“Well, gotta go,” Paul says, after Paige leaves the ring.
“Now? You just got here. Paige has another class,” Genevive whispers.
“Genevive, I have a family obligation,” Paul speaks slowly.
“You’re not even going to say hello to Paige?”
“I can’t. I really have to go,” Paul leans in toward Genevive and whispers to her, “She’s my wife.”
“And I’m not!” Genevive spits out each word.
Paul shrugs, spreads his leather gloved hands, palms out, and backs away from her.
Genevive feels her head snap and scream with bright, fire-colored flashes of pain. It is too familiar. The same hurt, mixed with anger, filled her thoughts when she sat next to the empty auditorium seat she’d saved for Paul. The pride she’d struggled to hold onto for Paige’s National Junior Honor Society achievement kept fading each time someone asked her if Paul’s seat was taken. When her own mother missed her performance as Aurorain Sleeping Beauty, Genevive’s anger had been just as intense. She was nine years old and her mom had gone on a date with some guy instead.
A horse, rearing up and screeching, catches her attention. It’s actually a reddish gold Chincoteague pony, shying at a blue plastic grocery bag blowing in the entranceway to the arena. Genevive remembers the pony’s name is Henry. A small, thin girl, in an ill fitting riding jacket, falls off Henry into the dusty, brown dirt. Genevive has seen Henry shy at a grocery bag before. Paige has also ridden him. Paige yanked at Henry’s rein and spoke to him in a clear, firm voice. The pony had actually stopped fretting and allowed Paige to guide him past the plastic bag. Genevive is surprised that the pony continues to shy.
Usually, Paul’s knocks on Genevive’s front door come long after Paige has gone to bed. Genevive lets him in with a trembling hand, and his touch never fails to excite her. Each time, she checks on Paige to be certain that she’s asleep before she returns to him, locking her own bedroom door.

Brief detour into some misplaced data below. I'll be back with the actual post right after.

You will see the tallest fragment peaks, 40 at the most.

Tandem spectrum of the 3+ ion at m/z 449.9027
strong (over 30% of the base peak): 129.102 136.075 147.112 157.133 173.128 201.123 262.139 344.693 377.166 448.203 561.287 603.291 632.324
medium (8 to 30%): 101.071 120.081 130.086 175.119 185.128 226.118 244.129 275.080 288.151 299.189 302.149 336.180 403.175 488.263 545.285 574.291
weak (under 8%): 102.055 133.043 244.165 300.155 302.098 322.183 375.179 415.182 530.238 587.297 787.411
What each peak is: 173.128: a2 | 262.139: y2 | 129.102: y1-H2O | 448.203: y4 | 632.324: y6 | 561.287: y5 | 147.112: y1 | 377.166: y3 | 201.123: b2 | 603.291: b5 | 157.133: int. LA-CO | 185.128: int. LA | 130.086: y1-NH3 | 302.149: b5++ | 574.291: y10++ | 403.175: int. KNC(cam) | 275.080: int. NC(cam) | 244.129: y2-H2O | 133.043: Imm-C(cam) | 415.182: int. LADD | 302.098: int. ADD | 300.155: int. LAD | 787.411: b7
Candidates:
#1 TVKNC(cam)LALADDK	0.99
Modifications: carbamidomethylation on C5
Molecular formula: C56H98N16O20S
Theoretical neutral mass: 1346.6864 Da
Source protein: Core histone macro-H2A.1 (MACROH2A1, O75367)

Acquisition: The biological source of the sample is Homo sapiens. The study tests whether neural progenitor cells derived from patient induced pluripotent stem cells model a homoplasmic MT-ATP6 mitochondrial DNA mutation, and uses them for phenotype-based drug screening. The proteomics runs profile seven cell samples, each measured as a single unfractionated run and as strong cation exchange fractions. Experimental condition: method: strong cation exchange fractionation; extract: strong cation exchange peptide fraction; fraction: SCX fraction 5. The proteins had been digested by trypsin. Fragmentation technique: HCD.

For more than a year, Genevive and Paul had conversed only through lawyers. His drunken phone call came in late February, when Paige was seven months old. “Can you ever forgive me?” Paul had asked her.
Patrick, strolls back up to her, handing her a white styrofoam cup of black coffee. “So, was that him?”
Genevive grips the coffee in her free hand and takes one scalding sip. The coffee’s smell is comforting and its aroma seeps into the shock of Paul’s departure.
“Yes,” Genevive nods.
“Going to go congratulate Paige?” Patrick asks.
Genevive looks at Patrick. He returns her gaze and smiles at her as he waits for her to answer. Genevive is still clutching Paige’s blue ribbon in her other hand, and she realizes Paul didn’t even notice it. “No.”
Patrick grunts, “Huh.” He swings one of his large, meaty arms around Genevive’s shoulders. They both turn back to the ring at the same time. Coffee warms them as they each place their lips on their cup’s rim.
Caryn Coyle writes about arts, culture and food for the websites CBS Baltimore and Welcome to Baltimore, Hon. Her fiction has been published in a dozen literary journals including Gargoyle, JMWW, The Little Patuxent Review, Loch Raven Review, Midway Journal, The Journal (Santa Fe) and the anthology City Sages: Baltimore from City Lit Press. She won the 2009 Maryland Writers Association Short Fiction Award, third prize in the first Delmarva Review Short Story Contest, 2011 and honorable mentions for her fiction from the Missouri Writer’s Guild (2011) and the St. Louis Writer’s Guild (2012).